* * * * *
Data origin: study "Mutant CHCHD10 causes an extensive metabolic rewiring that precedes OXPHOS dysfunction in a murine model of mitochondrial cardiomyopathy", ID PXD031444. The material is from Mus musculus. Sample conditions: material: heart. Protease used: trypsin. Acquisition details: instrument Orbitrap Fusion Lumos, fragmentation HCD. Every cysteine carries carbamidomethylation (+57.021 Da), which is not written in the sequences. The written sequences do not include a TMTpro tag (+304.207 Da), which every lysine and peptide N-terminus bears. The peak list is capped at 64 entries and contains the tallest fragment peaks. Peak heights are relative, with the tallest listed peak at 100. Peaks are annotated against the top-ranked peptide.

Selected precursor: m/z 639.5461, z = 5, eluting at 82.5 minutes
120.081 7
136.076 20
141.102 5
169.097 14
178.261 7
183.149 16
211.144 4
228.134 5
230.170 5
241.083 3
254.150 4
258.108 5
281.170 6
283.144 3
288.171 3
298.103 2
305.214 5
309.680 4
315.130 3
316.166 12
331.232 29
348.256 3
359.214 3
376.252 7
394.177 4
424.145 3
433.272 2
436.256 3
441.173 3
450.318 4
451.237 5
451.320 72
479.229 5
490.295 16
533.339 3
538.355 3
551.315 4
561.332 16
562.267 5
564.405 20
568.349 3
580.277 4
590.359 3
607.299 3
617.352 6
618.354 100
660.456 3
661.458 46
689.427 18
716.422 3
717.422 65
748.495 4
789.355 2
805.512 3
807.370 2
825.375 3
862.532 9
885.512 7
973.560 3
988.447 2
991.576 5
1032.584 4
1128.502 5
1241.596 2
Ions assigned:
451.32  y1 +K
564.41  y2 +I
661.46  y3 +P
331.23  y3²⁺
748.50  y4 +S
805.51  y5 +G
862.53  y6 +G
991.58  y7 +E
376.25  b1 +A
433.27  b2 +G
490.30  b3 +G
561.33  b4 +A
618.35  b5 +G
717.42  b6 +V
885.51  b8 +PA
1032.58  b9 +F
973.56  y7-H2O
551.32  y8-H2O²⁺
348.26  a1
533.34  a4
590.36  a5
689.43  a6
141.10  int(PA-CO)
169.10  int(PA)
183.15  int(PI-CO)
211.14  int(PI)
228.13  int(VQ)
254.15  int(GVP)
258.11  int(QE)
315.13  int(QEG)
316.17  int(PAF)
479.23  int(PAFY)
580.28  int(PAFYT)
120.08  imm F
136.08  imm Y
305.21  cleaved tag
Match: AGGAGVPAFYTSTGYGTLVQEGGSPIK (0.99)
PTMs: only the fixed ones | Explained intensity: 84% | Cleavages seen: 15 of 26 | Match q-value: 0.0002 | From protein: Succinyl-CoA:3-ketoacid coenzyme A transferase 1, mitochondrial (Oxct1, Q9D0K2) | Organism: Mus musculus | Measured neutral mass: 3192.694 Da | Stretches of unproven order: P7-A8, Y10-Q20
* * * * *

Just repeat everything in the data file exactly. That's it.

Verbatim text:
Data origin: study "Mutant CHCHD10 causes an extensive metabolic rewiring that precedes OXPHOS dysfunction in a murine model of mitochondrial cardiomyopathy", ID PXD031444. The material is from Mus musculus. Sample conditions: material: heart. Protease used: trypsin. Acquisition details: instrument Orbitrap Fusion Lumos, fragmentation HCD. Every cysteine carries carbamidomethylation (+57.021 Da), which is not written in the sequences. The written sequences do not include a TMTpro tag (+304.207 Da), which every lysine and peptide N-terminus bears. The peak list is capped at 64 entries and contains the tallest fragment peaks. Peak heights are relative, with the tallest listed peak at 100. Peaks are annotated against the top-ranked peptide.

Selected precursor: m/z 639.5461, z = 5, eluting at 82.5 minutes
120.081 7
136.076 20
141.102 5
169.097 14
178.261 7
183.149 16
211.144 4
228.134 5
230.170 5
241.083 3
254.150 4
258.108 5
281.170 6
283.144 3
288.171 3
298.103 2
305.214 5
309.680 4
315.130 3
316.166 12
331.232 29
348.256 3
359.214 3
376.252 7
394.177 4
424.145 3
433.272 2
436.256 3
441.173 3
450.318 4
451.237 5
451.320 72
479.229 5
490.295 16
533.339 3
538.355 3
551.315 4
561.332 16
562.267 5
564.405 20
568.349 3
580.277 4
590.359 3
607.299 3
617.352 6
618.354 100
660.456 3
661.458 46
689.427 18
716.422 3
717.422 65
748.495 4
789.355 2
805.512 3
807.370 2
825.375 3
862.532 9
885.512 7
973.560 3
988.447 2
991.576 5
1032.584 4
1128.502 5
1241.596 2
Ions assigned:
451.32  y1 +K
564.41  y2 +I
661.46  y3 +P
331.23  y3²⁺
748.50  y4 +S
805.51  y5 +G
862.53  y6 +G
991.58  y7 +E
376.25  b1 +A
433.27  b2 +G
490.30  b3 +G
561.33  b4 +A
618.35  b5 +G
717.42  b6 +V
885.51  b8 +PA
1032.58  b9 +F
973.56  y7-H2O
551.32  y8-H2O²⁺
348.26  a1
533.34  a4
590.36  a5
689.43  a6
141.10  int(PA-CO)
169.10  int(PA)
183.15  int(PI-CO)
211.14  int(PI)
228.13  int(VQ)
254.15  int(GVP)
258.11  int(QE)
315.13  int(QEG)
316.17  int(PAF)
479.23  int(PAFY)
580.28  int(PAFYT)
120.08  imm F
136.08  imm Y
305.21  cleaved tag
Match: AGGAGVPAFYTSTGYGTLVQEGGSPIK (0.99)
PTMs: only the fixed ones | Explained intensity: 84% | Cleavages seen: 15 of 26 | Match q-value: 0.0002 | From protein: Succinyl-CoA:3-ketoacid coenzyme A transferase 1, mitochondrial (Oxct1, Q9D0K2) | Organism: Mus musculus | Measured neutral mass: 3192.694 Da | Stretches of unproven order: P7-A8, Y10-Q20